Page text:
This is a standalone filler issue, but don't get too excited. The next installment brings more mystical spider-totem magic crap featuring the return of Ezekiel, the man with Spider-powers who's as mysterious as he is unnecessary. Spider-sense tingling!

Final Grade: D-


Mighty Love
DC Comics
Writer: Howard Chaykin
Artist: Howard Chaykin
HC 96 pages
$24.95 US / 37.95 CAN

Primarily known for his harsh, realistic and darkly humorous stories, Howard Chaykin is back on the scene with his first original solo work in 10 years. Written and illustrated by the comic book veteran, Mighty Love is an energetic blend of genres that stands firmly on its own as a unique and engaging read. It's a detective thriller, a romantic comedy, and a superhero story. But most of all, it's one of the best books you'll probably never read.

In a seedy and corrupt metropolis, two lives are intertwined. By day, detective Delaney Pope and defense attorney Lincoln Reinhardt are sworn enemies, trading venomous insults every time their careers cross paths. Their mutual antagonism needs no explanation - Pope's job is to put criminals in jail, while Reinhardt pays his bills by keeping them out. Think Law & Order, without Jerry Orbach.

When night falls, however, things get a bit more interesting. Unbeknownst to each other, these two adversaries take to the streets as costumed vigilantes, fighting against the very injustices they're forced to serve during the day. As the Iron Angel, Reinhardt seeks vengeance on the guilty criminals he defends. As Skylark, Pope hunts down the corrupt police officers in her own administration. It's a convincing take on your typical superhero adventure. Think Watchmen, without Dr. Manhattan.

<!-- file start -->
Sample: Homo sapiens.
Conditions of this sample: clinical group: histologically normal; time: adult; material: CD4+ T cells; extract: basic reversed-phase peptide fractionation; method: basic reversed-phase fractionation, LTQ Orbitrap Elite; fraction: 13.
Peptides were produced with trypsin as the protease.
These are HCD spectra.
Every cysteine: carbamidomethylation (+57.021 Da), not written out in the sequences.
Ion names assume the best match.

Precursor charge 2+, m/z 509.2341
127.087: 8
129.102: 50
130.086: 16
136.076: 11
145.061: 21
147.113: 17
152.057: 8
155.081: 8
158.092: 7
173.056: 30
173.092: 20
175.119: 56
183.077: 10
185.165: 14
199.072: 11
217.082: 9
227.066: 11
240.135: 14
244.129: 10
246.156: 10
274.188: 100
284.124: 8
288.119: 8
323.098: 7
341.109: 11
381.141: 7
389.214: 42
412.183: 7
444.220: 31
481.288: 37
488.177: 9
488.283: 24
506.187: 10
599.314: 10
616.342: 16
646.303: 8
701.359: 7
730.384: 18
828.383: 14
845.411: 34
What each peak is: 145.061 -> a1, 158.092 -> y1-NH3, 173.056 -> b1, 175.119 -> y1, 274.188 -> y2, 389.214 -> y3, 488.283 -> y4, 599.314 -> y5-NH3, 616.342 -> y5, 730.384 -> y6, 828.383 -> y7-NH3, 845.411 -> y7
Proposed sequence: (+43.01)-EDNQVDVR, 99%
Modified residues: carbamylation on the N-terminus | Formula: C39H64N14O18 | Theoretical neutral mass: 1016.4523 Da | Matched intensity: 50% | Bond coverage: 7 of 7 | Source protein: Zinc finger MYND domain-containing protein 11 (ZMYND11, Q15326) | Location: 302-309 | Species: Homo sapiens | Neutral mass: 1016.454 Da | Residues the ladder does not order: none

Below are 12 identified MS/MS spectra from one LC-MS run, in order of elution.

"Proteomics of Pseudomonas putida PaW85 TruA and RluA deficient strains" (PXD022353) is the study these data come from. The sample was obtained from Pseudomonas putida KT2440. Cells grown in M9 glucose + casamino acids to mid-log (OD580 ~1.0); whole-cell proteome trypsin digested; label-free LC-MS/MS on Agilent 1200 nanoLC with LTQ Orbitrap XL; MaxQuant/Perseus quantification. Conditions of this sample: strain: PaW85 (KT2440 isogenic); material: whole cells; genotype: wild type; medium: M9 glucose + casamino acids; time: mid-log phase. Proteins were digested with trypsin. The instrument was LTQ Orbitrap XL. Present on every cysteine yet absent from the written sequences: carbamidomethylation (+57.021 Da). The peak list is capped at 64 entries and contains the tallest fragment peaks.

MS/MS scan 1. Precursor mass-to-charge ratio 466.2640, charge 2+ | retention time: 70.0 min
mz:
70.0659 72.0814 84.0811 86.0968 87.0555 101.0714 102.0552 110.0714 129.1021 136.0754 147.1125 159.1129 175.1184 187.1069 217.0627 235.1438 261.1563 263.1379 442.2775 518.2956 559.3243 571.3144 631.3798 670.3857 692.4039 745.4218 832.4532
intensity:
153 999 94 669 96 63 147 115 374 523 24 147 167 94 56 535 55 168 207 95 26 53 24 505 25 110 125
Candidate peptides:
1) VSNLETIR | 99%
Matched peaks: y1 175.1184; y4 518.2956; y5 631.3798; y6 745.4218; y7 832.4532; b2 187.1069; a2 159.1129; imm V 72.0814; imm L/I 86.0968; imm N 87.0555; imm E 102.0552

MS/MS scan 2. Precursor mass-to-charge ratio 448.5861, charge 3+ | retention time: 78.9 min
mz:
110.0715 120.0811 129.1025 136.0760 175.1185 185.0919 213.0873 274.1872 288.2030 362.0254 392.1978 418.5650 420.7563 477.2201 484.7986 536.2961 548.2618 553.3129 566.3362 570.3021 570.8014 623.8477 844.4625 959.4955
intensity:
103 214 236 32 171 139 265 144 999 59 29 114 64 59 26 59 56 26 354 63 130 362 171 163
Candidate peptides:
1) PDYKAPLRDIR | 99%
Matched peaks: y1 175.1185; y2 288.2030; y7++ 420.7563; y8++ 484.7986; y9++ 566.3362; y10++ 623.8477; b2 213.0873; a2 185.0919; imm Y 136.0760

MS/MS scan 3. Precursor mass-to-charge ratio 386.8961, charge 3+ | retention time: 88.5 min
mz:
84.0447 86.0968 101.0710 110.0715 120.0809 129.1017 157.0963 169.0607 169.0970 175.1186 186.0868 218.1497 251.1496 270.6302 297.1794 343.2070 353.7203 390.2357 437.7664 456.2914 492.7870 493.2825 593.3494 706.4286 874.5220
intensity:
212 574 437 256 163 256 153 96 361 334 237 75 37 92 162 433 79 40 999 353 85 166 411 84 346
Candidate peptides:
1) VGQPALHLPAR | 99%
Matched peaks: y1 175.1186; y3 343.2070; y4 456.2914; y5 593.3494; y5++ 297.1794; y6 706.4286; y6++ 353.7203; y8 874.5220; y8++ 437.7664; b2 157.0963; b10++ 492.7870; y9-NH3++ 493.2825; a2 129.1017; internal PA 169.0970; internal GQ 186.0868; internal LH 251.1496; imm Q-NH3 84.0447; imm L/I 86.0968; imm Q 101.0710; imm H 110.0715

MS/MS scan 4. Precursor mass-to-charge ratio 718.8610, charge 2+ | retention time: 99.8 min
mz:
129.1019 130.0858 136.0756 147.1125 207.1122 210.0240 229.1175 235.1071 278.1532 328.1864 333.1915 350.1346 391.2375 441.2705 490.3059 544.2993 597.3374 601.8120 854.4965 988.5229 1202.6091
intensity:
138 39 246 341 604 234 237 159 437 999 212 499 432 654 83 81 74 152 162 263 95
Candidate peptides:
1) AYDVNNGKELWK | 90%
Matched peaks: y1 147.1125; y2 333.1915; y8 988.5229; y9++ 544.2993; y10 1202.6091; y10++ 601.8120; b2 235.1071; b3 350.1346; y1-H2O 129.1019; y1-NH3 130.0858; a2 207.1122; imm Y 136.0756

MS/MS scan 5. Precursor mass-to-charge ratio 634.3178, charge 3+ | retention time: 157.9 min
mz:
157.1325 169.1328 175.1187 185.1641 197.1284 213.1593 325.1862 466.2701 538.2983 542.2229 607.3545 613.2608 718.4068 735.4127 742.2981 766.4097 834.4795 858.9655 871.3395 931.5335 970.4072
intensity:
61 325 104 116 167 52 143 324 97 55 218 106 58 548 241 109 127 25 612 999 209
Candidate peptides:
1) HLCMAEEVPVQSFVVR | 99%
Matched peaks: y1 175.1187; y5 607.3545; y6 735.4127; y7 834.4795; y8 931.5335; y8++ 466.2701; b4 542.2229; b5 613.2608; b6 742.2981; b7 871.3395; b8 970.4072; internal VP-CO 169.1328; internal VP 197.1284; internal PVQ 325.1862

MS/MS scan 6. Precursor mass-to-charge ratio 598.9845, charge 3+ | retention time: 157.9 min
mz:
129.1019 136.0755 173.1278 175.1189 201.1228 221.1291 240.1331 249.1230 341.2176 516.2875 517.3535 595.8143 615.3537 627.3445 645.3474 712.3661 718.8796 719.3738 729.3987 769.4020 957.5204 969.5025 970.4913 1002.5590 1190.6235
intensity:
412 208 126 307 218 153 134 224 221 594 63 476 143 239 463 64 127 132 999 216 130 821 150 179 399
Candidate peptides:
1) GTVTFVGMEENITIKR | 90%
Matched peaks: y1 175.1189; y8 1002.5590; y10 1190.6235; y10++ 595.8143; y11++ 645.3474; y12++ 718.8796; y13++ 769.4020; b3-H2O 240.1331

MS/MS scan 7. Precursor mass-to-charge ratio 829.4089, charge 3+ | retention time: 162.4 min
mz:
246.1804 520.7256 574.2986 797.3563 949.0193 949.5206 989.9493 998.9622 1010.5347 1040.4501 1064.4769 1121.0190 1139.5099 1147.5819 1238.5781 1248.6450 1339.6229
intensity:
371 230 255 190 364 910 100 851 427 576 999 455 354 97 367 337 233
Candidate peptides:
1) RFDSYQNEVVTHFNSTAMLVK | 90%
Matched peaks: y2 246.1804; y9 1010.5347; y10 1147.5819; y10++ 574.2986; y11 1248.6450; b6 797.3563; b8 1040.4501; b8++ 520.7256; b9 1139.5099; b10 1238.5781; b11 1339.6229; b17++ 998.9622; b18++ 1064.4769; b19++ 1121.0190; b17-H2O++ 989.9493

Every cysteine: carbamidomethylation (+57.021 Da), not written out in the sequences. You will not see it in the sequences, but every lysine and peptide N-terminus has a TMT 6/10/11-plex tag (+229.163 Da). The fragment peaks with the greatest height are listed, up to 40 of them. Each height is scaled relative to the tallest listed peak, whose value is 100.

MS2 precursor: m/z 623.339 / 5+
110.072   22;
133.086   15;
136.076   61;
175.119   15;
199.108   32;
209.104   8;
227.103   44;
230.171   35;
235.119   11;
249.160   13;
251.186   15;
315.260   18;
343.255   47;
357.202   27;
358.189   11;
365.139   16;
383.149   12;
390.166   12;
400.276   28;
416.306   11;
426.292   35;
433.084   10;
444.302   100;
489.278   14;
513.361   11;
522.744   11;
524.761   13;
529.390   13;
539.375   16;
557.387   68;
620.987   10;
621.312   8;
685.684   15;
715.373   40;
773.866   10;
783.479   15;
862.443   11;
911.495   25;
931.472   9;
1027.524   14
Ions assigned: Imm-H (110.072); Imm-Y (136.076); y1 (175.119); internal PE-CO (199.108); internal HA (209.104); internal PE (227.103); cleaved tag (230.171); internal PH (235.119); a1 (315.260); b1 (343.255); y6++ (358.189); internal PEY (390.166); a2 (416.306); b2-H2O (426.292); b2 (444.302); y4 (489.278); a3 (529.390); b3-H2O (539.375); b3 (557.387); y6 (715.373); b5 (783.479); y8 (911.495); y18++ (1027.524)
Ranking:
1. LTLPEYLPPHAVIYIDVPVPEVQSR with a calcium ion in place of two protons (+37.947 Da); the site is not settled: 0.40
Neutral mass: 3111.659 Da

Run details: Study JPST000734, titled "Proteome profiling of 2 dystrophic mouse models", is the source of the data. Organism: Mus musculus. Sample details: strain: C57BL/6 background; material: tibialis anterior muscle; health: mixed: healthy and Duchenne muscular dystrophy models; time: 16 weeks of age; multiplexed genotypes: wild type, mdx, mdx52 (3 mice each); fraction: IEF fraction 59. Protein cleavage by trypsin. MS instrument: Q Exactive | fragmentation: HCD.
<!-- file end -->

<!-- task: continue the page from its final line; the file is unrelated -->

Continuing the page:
The two masked crime fighters are brought face to face for the first time when a charity function is robbed. As they join forces to solve the case, their collaboration blossoms into romance, a stark contrast to the hostility between their secret identities. Enemies by day, flirtatious potential lovers by night. Think You've Got Mail, without that adorable Meg Ryan.

With its parallel storylines, borrowed influences and complex plot, there are a lot of places where Mighty Love could have gone wrong. Instead, it's a success on every level. The two main characters are extremely well developed, and their dynamic is engaging on both sides of the coin. These are people you care about, flawed and conflicted souls struggling to make sense of their lives. There's a pervading sense of realism to the entire story, with Chaykin's trademark propensity toward sex and violence used not as a shock tactic, but to enhance the believability of the story. The raunchy dialogue and mature situations never feel overdone, because this is how people act in real life, regardless of what censors would like you to believe. And the story is top-notch, though readers might want to take a second trip through just to absorb the finer details of the plot.

Chaykin's pencils complete the package. His style is hyper-realistic, reminiscent of the "grown-up" imaginings from Calvin and Hobbes. This is a dirty city, reflected in both its buildings and residents. We see every ugly detail as the gritty drama unfolds, right down to the shadows left by rain-swept windshields. Inks are as heavy and dark as the subject matter, and the two parallel stories are merged flawlessly with creative layouts. Pages and panels mirror each other to compare and contrast Reinhardt and Pope's intersecting lives. The whole thing just flows - I tore through it in one sitting.

This brings me to my only complaint about Mighty Love, and unfortunately, it's one that will probably prevent most readers from picking it up. This is a hardcover graphic novel with a cover price of 25 bucks. For your average comic book reader, that's a little steep. I don't have a problem with hardcover treatment and a hefty price tag for longer books, or collected volumes with exclusive bonus content. But at 96 pages, Mighty Love is just over three issues of bare-bones material. It's entertaining, but it would have worked better as a paperback, or better yet, a miniseries. And considering his 10-year hiatus, Chaykin's name isn't going to justify the cost for recent or casual readers. That's a shame, because this is a solid read.